For the past decades, Russia has been facing this powerful (political) instrument the economic sanctions are. In 2014, the European Union decided to implement economic sanctions towards Russia, adopted[1] in response to the “illegal annexation of Crimea[2] and the deliberate destabilization of Ukraine” and since then, the situation has not improved. This paper aims at analyzing the effectiveness of ineffectiveness of the sanctions towards Russia.

Context and background of Russia’s sanctions

The cause behind the EU’s implementation of sanctions was the Ukrainian crisis, namely when Russia annexed Crimean and Sevastopol on March 2014. This action was considered by Ukraine and the European Union as a violation of international law, while Crimean people and Russia keep saying this was only an agreement that relied on a democratic expression. Indeed, the vote that occurred on March 16th 2014 showed that 96,77% of Crimean people (and 95,6% of Sevastopol people) were in favor of adhering to Russia.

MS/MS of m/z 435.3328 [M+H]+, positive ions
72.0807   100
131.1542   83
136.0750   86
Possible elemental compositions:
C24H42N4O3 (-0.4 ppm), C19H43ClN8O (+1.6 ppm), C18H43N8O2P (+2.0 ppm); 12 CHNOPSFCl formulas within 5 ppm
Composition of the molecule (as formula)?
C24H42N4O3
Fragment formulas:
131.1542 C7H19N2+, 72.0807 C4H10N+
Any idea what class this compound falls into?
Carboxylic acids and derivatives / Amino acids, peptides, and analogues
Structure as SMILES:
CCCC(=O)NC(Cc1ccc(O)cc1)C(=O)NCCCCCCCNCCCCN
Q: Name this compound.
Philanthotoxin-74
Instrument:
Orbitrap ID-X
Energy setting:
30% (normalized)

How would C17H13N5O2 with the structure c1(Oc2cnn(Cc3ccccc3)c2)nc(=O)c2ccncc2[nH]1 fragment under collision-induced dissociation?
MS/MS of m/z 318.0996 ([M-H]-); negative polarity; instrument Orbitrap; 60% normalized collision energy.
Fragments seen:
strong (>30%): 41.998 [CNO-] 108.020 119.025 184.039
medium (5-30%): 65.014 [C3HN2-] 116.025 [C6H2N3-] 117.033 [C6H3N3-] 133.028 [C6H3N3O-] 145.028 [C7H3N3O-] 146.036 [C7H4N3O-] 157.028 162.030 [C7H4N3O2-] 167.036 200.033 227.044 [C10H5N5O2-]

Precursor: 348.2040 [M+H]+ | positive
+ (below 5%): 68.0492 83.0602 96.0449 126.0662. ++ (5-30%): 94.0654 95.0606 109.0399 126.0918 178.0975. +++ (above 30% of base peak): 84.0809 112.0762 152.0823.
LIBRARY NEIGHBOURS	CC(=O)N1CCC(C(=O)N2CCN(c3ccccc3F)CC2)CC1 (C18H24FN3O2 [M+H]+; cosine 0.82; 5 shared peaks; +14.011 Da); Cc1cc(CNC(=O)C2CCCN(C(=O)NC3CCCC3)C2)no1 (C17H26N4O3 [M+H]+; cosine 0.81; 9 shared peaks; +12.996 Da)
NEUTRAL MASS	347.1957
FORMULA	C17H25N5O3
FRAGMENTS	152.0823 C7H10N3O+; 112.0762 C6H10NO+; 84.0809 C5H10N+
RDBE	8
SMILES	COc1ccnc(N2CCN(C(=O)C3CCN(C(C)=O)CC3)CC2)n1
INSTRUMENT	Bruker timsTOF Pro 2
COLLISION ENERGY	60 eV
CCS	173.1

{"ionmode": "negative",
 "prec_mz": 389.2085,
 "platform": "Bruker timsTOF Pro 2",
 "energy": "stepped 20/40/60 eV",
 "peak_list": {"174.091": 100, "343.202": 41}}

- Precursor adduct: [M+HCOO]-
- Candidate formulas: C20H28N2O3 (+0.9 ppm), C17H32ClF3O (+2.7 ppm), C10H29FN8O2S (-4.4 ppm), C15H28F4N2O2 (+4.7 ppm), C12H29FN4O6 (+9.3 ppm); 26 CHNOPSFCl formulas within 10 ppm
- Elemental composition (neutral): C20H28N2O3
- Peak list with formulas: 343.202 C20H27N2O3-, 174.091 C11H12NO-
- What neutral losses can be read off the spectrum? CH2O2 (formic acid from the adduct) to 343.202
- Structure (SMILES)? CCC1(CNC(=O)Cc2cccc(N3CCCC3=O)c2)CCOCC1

However, Crimea and Sevastopol are part of the Ukrainian territory and achieved their referendum without the authorization of Ukrainian’s government. At that time, the situation was particularly tense in Ukraine, with the new authorities, the tense diplomatic atmosphere, and the country was therefore not considering territorial issues. Russia reminded all protagonists who opposed themselves to this referendum that most of Crimean people are either Russian or Russian speakers, meaning they have the right to demand to join the Russian territory. However, different parties have different opinions regarding it: as an illegal annexation from the international community and Ukraine, but also as a political move for the European Union. Regardless the considerations and what each party tries to advocate, both the European Union and the international community decided to implement sanctions towards Russia. Let us now focus on the content of these sanctions.

Current situation / issues

There are five kinds of measures[3] that were taken towards Russia:

  • Diplomatic measures
  • Individual restrictive measures
  • Restriction on economic relations with Crimea and Sevastopol
  • Economic sanctions
  • Restrictions on economic cooperation

To which we now refer as “economic sanctions”, or simply “sanctions” as a whole. The different natures of those sanctions have different impacts on the relation between the European Union and Russia. While the diplomatic and individual restrictive measures aim at targeting decisions makers, leaders and other representative of the Russian Federation, the three others aim at “targeting sectoral cooperation and exchanges with Russia”[4].